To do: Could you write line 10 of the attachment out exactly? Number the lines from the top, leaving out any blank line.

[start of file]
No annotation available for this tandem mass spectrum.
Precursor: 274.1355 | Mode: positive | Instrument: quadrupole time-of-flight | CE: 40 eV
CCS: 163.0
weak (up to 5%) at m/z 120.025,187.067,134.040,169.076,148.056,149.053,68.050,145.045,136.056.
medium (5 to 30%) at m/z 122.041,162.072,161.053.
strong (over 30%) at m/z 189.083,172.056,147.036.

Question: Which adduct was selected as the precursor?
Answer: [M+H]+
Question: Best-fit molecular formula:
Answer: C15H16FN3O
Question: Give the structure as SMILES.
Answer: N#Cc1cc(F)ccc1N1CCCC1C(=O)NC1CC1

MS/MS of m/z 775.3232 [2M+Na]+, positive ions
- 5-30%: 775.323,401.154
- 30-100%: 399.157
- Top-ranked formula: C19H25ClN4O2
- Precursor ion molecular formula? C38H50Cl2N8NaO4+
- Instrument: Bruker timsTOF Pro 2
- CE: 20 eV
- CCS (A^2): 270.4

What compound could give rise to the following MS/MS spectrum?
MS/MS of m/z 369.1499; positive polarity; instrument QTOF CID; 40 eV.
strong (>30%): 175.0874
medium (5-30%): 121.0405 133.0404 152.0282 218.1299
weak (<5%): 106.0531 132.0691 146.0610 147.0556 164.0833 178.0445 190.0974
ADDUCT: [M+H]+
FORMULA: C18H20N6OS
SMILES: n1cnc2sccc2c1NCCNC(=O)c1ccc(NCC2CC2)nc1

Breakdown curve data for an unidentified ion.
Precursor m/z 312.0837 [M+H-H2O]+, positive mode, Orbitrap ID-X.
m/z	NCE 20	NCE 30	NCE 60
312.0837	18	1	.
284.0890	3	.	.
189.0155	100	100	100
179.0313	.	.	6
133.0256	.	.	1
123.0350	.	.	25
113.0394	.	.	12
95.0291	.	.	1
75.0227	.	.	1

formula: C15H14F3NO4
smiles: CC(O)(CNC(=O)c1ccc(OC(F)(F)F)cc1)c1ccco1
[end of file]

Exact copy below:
Answer: C15H16FN3O